“You were punished today for being a little slut,” he said, playing with his zipper. “As you were when you were twelve. Now, get downstairs and eat your dinner before you get punished again!” He left her room.

I’m a ‘slut,’ she thought, because Mom ran off with another man. You, Dad, didn’t have her around to call a slut, so you took it out on me. You can get it up only if you have total power over a girl…like me.

Her face soaked with tears, she looked up at her bedroom mirror and saw a split-second flash of the red-skinned man in the reflection.

*************

WE’RE GONNA GET YOU.

This is what Alexa saw on her computer screen when checking her email on Saturday morning. The sender was anonymous. Her heart thumped; she twitched in her chair.

“Mom! Dad!” she called from her room, a tear running down her cheek. “Please, come here! I’m scared!”

“Oh, what’s your problem now?!” her mom yelled.

“Can’t I watch the game in peace?” her father yelled from the living room as he watched a video on his computer of a hockey game he hadn’t had time to watch on TV the night before.

I guess only I can solve this, she thought, with a thought of her dad’s razor blades; then she twitched again to see the red face in the monitor reflection.

*************

YOU’RE GONNA GET RAPED AGAIN.

Megan read this on her cellphone early on Saturday afternoon. As soon as she saw the anonymous message, she dropped her phone on her bedroom floor; luckily, it hit a soft rug and didn’t break. She let out a loud yelp as she let go of it.

Her dad heard her from his bedroom. “What’s your problem now?” he barked.

Knowing she’d get no sympathy from him, she kept her mouth shut.

Luckily, he didn’t inquire any further.

She began sobbing. She looked in the mirror, and gasped at the sight of the red man.

*************

WE’RE COMING AFTER YOU.

Tiffany jumped in her chair at the dining room table when she saw this anonymous message in her email on an iPad.

“Oh, my God!” she sighed, then began sobbing.

Her mother–on the sofa in the living room, which was next to the dining room and without a separating wall, so Tiffany was in earshot–said, “What are you blubbering about now?”

“I wouldn’t expect you to care, Mom,” Tiffany snapped.

“What did you say to me?” her mom hissed.

Tiffany got up and took her iPad to her bedroom.

“Yeah,” her mom said. “You get out of here if you’re gonna give me that attitude.” She heard Tiffany slam her bedroom door. “That’s it, slam the door, ya spoiled little brat!”

**************

WE’RE GONNA GET YOU.

YOU’RE GONNA GET RAPED AGAIN.

WE’RE COMING AFTER YOU.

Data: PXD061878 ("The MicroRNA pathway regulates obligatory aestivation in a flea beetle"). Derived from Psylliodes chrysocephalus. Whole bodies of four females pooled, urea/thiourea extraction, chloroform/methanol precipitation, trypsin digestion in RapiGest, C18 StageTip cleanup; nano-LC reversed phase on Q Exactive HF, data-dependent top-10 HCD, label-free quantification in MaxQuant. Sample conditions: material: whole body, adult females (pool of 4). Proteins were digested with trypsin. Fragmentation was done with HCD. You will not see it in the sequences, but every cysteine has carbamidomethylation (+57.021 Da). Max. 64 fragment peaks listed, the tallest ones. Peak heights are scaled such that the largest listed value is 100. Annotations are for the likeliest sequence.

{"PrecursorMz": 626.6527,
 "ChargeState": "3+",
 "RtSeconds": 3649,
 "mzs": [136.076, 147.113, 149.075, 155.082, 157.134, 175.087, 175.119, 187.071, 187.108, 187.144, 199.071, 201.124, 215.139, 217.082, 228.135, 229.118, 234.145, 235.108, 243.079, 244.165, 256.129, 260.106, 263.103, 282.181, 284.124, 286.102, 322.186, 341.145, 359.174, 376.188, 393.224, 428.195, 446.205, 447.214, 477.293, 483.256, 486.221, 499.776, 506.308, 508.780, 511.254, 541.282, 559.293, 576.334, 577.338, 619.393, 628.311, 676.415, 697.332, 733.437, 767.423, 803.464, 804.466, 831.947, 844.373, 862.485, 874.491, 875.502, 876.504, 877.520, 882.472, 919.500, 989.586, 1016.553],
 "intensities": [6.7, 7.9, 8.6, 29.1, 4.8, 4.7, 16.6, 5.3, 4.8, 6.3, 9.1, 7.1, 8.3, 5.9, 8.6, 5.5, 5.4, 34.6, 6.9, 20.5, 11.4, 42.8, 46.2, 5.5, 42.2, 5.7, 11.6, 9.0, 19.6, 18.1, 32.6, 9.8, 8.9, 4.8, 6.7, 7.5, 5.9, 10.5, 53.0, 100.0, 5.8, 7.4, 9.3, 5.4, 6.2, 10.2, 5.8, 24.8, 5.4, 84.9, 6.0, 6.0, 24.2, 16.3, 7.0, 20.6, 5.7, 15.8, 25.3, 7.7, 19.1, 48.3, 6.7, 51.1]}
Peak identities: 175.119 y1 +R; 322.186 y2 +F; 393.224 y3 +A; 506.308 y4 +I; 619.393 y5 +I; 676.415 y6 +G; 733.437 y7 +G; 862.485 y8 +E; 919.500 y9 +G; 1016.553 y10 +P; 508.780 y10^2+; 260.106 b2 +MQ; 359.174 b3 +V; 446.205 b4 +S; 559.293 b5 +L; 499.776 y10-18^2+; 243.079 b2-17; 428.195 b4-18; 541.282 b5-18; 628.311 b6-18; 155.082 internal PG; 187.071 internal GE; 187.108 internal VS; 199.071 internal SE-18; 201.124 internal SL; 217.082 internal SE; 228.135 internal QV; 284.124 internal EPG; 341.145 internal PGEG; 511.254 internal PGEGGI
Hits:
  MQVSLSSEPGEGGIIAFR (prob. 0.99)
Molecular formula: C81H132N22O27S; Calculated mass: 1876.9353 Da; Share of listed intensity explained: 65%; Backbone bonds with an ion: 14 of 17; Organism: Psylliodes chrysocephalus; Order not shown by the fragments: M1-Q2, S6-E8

Alexa, Megan, and Tiffany respectively got these anonymous email threats repeatedly over the weekend, an average of about one every three or four hours each day until bedtime. Their parents continued to show no sympathy.

By Sunday night at about 11:00, the three girls were ready to end it all. Alexa was filling her bathtub while getting a razor blade ready. Megan swiped a bottle of at least sixteen or so of her dad’s sleeping pills from the bathroom medicine cabinet. Tiffany took a kitchen knife to slash her wrists in her bedroom; she wanted to give her mother a pool of red to clean up.

About to get in the water, Alexa looked down in it and saw the red man’s face again.

Megan closed the door to the medicine cabinet and saw his red face in the mirror.

Tiffany’s teary eyes looked in her dresser mirror and saw his face.

“Who are you” all three girls said…at the same time.

“I am a chthonic spirit,” he said.

The confusion on the girls’ faces indicated that they didn’t know what chthonic means.

“I’m a spirit from the underworld, the land of the dead,” he said.

“You’re a devil?” all three girls said, at once again.

“Yes, but that shouldn’t bother you,” he said. “You’re about to kill yourselves, which you know as Catholics will send you straight to hell. I’d say you’re emotionally prepared to deal with devils, aren’t you?”

“What do you want?” all three asked together again. It was as if their identities were fused.

“I want to help you,” he said.

“How?” they asked.

“My name is Furioso,” he said. “Since all three of you are about to commit the sin of despair, and give up the hope of salvation, perhaps you’d like it if I helped you get revenge on all your tormentors, including your so unloving parents.”

The girls, now seeing not only Furioso, but also each other in the reflections, were…for the first time in a long time…grinning.

“I can help you make them all share your pain. I can drag them all down to Hell, where you three, as demons, can torment them for all eternity. You will be their bullies, for a change.”

The girls’ grins widened.

“What’s more,” he went on, “I can make your exit from this world far less painful than the exits you were planning. Join me, and as a trio of spirits, you can unleash your fury onto the world.”